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2011 RFID Journal Award Winner: Best RFID Implementation—Gerry Weber's Pain-Free RFID Revolution

The clothing designer and retailer tracks garments from manufacturing sites to warehouses and retail stores, to improve inventory management and deter theft.
By Jennifer Zaino
Jul 25, 2011—Change is tough, and Gerry Weber International, a German-based women's clothing designer and retailer, had big changes in mind—using radio frequency identification technology to track items throughout its supply chain and in its retail stores. The idea was to incorporate RFID tags with electronic article surveillance (EAS) functionality for loss prevention into each garment's product-care label. So when the company set out on its ambitious plan, it adopted a conservative strategy. "We revolutionize business processes where it doesn't hurt," says Gerry Weber CIO Christian von Grone.

Gerry Weber's philosophy dates back to summer 2009, when the company first piloted RFID technology in four stores. von Grone says that's when he discovered that to many store employees, "RFID is voodoo." The company decided to minimize confusion regarding RFID by leaving some of its most important processes—including checkout—unchanged. Similarly, the implementation of RFID at the point of manufacture didn't require suppliers to adjust any of their procedures.

Marrying its ambitious RFID plans with a managed approach has allowed Gerry Weber to realize its goals. Today, the company is RFID-tracking approximately 20 percent of the 25 million items it produces annually, under brand names including Gerry Weber, Gerry Weber Edition and G.W., as well as Samoon and Taifun by Gerry Weber. This involves working with some 240 outsourced manufacturing partners in China, Turkey and other countries, as well as the company-owned plant in Romania, a handful of third-party transport and warehouse logistics partners, and roughly 200 House of Gerry Weber stores in Germany.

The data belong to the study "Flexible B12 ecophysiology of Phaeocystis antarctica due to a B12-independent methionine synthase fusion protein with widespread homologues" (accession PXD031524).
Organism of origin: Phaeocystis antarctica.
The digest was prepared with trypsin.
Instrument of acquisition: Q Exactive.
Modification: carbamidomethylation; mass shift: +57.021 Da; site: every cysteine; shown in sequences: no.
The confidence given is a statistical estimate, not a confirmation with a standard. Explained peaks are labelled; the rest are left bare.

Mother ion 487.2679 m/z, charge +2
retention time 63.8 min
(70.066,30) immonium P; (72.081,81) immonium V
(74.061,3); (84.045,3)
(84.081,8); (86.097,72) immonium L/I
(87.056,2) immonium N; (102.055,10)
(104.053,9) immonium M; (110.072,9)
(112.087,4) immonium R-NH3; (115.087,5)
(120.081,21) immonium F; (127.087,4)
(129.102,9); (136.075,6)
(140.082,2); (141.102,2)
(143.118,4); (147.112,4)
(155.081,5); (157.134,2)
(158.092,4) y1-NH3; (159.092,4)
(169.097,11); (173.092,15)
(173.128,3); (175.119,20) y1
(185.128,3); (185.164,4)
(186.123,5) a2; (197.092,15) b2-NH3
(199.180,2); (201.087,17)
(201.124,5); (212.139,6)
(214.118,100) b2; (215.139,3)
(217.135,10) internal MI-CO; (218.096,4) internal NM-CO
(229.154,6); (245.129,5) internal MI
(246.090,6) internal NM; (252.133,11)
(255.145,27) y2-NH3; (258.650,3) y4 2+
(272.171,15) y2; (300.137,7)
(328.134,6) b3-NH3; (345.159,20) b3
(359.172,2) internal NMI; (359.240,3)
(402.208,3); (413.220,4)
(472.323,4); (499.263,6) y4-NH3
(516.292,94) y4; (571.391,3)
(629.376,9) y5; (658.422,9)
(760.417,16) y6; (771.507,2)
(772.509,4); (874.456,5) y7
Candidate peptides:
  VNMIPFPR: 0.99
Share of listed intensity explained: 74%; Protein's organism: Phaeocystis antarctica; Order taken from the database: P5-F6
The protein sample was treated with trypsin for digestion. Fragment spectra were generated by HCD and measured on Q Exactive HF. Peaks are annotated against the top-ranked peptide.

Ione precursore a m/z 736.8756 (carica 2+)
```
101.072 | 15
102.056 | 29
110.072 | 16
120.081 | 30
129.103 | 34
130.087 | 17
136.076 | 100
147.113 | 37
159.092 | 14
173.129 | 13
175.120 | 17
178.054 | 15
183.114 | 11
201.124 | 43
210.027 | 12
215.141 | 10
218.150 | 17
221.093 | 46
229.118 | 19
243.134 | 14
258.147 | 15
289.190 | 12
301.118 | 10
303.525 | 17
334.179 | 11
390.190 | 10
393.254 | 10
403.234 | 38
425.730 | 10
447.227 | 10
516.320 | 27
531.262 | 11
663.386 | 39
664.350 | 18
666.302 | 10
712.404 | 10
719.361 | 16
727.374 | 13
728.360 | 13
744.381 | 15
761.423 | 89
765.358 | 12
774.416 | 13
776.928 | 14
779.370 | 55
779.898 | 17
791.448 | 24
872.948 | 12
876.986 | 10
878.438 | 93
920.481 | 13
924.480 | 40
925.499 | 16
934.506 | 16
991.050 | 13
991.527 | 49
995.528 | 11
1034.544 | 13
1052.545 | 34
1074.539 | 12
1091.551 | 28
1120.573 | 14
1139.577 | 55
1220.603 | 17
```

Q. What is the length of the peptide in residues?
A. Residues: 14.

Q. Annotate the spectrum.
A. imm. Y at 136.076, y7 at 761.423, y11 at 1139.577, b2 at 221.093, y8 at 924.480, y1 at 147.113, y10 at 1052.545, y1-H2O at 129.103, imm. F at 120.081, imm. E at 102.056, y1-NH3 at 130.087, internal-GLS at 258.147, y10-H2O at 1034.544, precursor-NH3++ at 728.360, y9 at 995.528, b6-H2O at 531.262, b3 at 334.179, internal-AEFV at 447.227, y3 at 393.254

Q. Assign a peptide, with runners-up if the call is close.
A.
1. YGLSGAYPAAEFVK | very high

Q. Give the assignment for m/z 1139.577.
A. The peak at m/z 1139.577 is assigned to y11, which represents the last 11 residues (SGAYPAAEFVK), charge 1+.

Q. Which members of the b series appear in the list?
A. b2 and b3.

The Revolution Begins
While change starts at the point of manufacture, don't ask the suppliers about it. Gerry Weber orders RFID-EAS labels from Avery Dennison, which has worldwide printing facilities, at the same time it places an order with a supplier. Avery Dennison transmits the order, which includes an XML file dictating garment care data and assigned Electronic Product Code numbers, to the printing center nearest to the manufacturing site. There, the labels are printed and the EPCs are programmed. Avery Dennison delivers the RFID-EAS care labels to the suppliers' doorsteps, and the workers follow standard procedures for sewing the labels onto items or attaching them to hangtags.

"There's nothing installed on the manufacturing site," von Grone says. "There are no extra steps in the process, and it's not more expensive for them to manufacture the garments than before." As a result, Gerry Weber was able to roll out RFID to all its manufacturers in just three months.

Where the company needed to adapt processes to benefit from RFID, it did. Now, the designer/retailer acts on information that comes from its third-party logistics providers, DHL Solutions and Hellmann Worldwide Logistics, which pick up the orders from the manufacturers. Both logistics firms have installed tunnel readers in their Far East warehouses; the interrogators read the RFID tags on garments, which are packed in boxes, before each shipment leaves the warehouse. The EPC numbers from each box are transmitted automatically to Gerry Weber's supply-chain management system, so any concerns can be addressed immediately. "If 500 items are missing, we can call the supplier and ask if there's a second shipment coming or find out what is the matter with the delivery," von Grone says.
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